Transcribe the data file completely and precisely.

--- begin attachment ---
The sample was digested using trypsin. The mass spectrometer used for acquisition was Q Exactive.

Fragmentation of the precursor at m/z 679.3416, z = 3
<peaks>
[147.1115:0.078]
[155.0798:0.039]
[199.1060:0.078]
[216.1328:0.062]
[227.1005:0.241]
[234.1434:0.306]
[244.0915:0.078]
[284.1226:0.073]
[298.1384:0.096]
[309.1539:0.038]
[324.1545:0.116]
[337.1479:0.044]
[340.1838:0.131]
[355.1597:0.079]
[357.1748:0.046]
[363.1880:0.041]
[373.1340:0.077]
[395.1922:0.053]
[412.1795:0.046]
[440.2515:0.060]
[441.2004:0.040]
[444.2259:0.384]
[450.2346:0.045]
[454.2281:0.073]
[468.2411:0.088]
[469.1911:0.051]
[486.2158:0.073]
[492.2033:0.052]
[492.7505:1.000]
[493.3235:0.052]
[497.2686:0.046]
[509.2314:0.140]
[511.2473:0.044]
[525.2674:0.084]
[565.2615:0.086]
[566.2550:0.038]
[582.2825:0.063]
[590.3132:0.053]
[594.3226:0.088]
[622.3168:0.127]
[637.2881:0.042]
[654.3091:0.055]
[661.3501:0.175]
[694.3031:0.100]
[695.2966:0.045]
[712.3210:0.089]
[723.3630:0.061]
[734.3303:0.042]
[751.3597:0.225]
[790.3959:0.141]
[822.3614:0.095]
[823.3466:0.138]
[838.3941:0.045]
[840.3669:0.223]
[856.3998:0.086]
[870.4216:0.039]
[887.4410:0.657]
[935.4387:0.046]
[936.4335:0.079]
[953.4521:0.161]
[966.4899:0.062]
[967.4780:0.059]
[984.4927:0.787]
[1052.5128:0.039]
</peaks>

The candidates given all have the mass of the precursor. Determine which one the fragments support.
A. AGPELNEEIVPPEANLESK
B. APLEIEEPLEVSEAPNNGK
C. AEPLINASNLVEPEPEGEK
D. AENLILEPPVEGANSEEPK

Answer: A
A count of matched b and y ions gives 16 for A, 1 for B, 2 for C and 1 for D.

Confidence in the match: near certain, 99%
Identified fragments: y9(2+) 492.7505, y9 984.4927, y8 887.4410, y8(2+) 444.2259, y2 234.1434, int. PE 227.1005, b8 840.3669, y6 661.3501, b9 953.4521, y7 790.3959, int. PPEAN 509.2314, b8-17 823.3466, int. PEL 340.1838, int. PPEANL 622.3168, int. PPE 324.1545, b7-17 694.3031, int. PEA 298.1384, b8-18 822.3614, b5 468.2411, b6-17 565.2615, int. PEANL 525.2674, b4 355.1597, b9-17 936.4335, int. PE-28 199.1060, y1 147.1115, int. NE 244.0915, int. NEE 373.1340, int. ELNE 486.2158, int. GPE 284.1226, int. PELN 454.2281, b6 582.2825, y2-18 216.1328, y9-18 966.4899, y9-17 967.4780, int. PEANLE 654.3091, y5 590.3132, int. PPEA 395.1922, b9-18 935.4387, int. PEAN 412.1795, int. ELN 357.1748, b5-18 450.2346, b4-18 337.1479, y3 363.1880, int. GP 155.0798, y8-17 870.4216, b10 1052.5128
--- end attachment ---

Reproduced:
The sample was digested using trypsin. The mass spectrometer used for acquisition was Q Exactive.

Fragmentation of the precursor at m/z 679.3416, z = 3
<peaks>
[147.1115:0.078]
[155.0798:0.039]
[199.1060:0.078]
[216.1328:0.062]
[227.1005:0.241]
[234.1434:0.306]
[244.0915:0.078]
[284.1226:0.073]
[298.1384:0.096]
[309.1539:0.038]
[324.1545:0.116]
[337.1479:0.044]
[340.1838:0.131]
[355.1597:0.079]
[357.1748:0.046]
[363.1880:0.041]
[373.1340:0.077]
[395.1922:0.053]
[412.1795:0.046]
[440.2515:0.060]
[441.2004:0.040]
[444.2259:0.384]
[450.2346:0.045]
[454.2281:0.073]
[468.2411:0.088]
[469.1911:0.051]
[486.2158:0.073]
[492.2033:0.052]
[492.7505:1.000]
[493.3235:0.052]
[497.2686:0.046]
[509.2314:0.140]
[511.2473:0.044]
[525.2674:0.084]
[565.2615:0.086]
[566.2550:0.038]
[582.2825:0.063]
[590.3132:0.053]
[594.3226:0.088]
[622.3168:0.127]
[637.2881:0.042]
[654.3091:0.055]
[661.3501:0.175]
[694.3031:0.100]
[695.2966:0.045]
[712.3210:0.089]
[723.3630:0.061]
[734.3303:0.042]
[751.3597:0.225]
[790.3959:0.141]
[822.3614:0.095]
[823.3466:0.138]
[838.3941:0.045]
[840.3669:0.223]
[856.3998:0.086]
[870.4216:0.039]
[887.4410:0.657]
[935.4387:0.046]
[936.4335:0.079]
[953.4521:0.161]
[966.4899:0.062]
[967.4780:0.059]
[984.4927:0.787]
[1052.5128:0.039]
</peaks>

The candidates given all have the mass of the precursor. Determine which one the fragments support.
A. AGPELNEEIVPPEANLESK
B. APLEIEEPLEVSEAPNNGK
C. AEPLINASNLVEPEPEGEK
D. AENLILEPPVEGANSEEPK

Answer: A
A count of matched b and y ions gives 16 for A, 1 for B, 2 for C and 1 for D.

Confidence in the match: near certain, 99%
Identified fragments: y9(2+) 492.7505, y9 984.4927, y8 887.4410, y8(2+) 444.2259, y2 234.1434, int. PE 227.1005, b8 840.3669, y6 661.3501, b9 953.4521, y7 790.3959, int. PPEAN 509.2314, b8-17 823.3466, int. PEL 340.1838, int. PPEANL 622.3168, int. PPE 324.1545, b7-17 694.3031, int. PEA 298.1384, b8-18 822.3614, b5 468.2411, b6-17 565.2615, int. PEANL 525.2674, b4 355.1597, b9-17 936.4335, int. PE-28 199.1060, y1 147.1115, int. NE 244.0915, int. NEE 373.1340, int. ELNE 486.2158, int. GPE 284.1226, int. PELN 454.2281, b6 582.2825, y2-18 216.1328, y9-18 966.4899, y9-17 967.4780, int. PEANLE 654.3091, y5 590.3132, int. PPEA 395.1922, b9-18 935.4387, int. PEAN 412.1795, int. ELN 357.1748, b5-18 450.2346, b4-18 337.1479, y3 363.1880, int. GP 155.0798, y8-17 870.4216, b10 1052.5128